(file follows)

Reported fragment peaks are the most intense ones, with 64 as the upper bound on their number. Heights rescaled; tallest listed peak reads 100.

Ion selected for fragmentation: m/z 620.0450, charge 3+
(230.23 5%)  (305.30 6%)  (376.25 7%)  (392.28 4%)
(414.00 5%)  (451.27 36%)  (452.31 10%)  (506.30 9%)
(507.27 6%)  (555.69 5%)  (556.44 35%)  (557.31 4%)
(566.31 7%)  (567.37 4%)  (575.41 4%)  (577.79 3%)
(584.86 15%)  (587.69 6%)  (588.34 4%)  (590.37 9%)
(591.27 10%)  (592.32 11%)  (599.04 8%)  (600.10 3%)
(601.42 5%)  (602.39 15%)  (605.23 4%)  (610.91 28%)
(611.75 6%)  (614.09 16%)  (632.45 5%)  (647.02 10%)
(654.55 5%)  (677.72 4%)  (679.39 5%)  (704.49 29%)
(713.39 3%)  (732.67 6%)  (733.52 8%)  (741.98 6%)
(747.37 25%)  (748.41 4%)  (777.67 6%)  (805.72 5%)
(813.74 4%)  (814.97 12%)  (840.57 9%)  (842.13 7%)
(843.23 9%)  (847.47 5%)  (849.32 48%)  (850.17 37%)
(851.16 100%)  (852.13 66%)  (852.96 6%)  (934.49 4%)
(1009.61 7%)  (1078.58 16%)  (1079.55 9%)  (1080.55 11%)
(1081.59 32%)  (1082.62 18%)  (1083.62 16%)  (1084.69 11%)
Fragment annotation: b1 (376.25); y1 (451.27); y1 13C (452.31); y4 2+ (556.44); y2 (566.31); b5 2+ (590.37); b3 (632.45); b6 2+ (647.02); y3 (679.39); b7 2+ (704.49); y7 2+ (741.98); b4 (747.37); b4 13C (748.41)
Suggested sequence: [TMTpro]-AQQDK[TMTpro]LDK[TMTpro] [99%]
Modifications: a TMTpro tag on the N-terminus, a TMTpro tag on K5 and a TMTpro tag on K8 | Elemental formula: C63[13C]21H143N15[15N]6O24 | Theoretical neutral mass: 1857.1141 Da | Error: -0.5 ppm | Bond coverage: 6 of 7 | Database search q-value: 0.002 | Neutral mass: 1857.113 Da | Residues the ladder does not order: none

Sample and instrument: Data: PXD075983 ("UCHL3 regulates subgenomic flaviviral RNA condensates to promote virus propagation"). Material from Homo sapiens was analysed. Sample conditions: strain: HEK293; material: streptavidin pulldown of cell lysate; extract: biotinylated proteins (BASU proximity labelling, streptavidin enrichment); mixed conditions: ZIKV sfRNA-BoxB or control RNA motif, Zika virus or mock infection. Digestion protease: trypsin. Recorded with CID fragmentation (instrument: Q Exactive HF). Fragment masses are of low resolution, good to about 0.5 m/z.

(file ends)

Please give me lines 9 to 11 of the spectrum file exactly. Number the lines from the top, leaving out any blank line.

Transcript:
(601.42 5%)  (602.39 15%)  (605.23 4%)  (610.91 28%)
(611.75 6%)  (614.09 16%)  (632.45 5%)  (647.02 10%)
(654.55 5%)  (677.72 4%)  (679.39 5%)  (704.49 29%)